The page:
Preserving our musical heritage
Learning about and caring for the University’s historic musical instrument collection provided fine art alumna and conservation intern, Harriet Braine with an invaluable six weeks.
With a designer as a mother and a keen amateur artist as a grandmother, art and creativity runs in the family. It was therefore no surprise when Harriet Braine decided to pursue a 5 year MA in fine art at Edinburgh College of Art (ECA).
Attracted by the continuity of the experience; you spend the full 5 years with the same students and teachers, and the composition of the course; 50% History of Art and 50% practical art, she graduated in 2014.
Breadth of experience
Harriet is now studying for a Preventive Conservation Masters at Northumbria University; a course which covers a variety of conservation matters and is not exclusively limited to art. Keen to avoid specialising too early in her career, Harriet leapt at the opportunity to work with Edinburgh’s historic musical instrument collection as part of a six week internship run through the Centre for Research Collections (CRC) and based at the Main Library.
Tricks of the trade
Working 4 days a week at the CRC, Harriet has been able to work on a variety of different instruments, including an oboe which is rumoured to have been played by Mozart during his tour of the UK.
Many of the skills Harriet has learnt can be applied to other kinds of collection materials but others are very instrument-specific including how to make frets from gut for 17th century string instruments and techniques to ensure valuable materials are not wasted.
When I put strings on a baroque guitar, the strings which have been made (by Gamut, an early music string maker) have a few extra inches that are not needed. These few inches can then be used to make frets.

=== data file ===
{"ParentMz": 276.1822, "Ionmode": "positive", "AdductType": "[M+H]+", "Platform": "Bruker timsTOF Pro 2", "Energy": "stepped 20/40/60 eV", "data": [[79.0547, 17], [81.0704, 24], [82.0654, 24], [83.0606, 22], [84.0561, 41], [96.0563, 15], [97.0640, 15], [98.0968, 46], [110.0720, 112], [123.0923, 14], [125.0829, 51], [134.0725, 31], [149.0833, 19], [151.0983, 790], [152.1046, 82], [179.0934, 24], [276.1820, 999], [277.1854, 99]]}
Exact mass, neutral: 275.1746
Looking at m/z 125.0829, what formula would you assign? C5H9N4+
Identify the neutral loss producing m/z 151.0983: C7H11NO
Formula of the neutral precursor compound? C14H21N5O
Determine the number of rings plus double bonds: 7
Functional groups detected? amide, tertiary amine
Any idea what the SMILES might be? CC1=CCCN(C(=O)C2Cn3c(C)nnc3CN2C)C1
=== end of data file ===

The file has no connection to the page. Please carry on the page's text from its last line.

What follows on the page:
Pioneers in thought and deed
The University of Edinburgh is at the forefront of pioneering new techniques for the conservation of instruments. One of these is the use of electrolysis in removing tarnish from instruments. It is however a fine line to walk. On one hand instruments are made to be played but determining when an object goes from being something which should be used, to becoming a museum piece is challenging.
Exposure to the latest innovations and current conservation thinking is one of the reasons why the internship has been invaluable to Harriet as she continues with her course and considers her future career. Keen to stay in the museum sector, she is currently considering another internship to broaden her experience further. Her current ambition? To conserve an entire unchanged space or room.
A new home
St Cecilia’s Hall is home to the collections of early keyboard and plucked strings, part of Edinburgh University Collection of Historic Musical Instruments, which ranks among the world's most important collections of musical heritage. The sister collection is currently on display and in store at the Reid Concert Hall Museum of Instruments. As part of the redevelopment of the Hall the two collections will be brought together as one, creating a single visitor destination at St Cecilia’s Hall.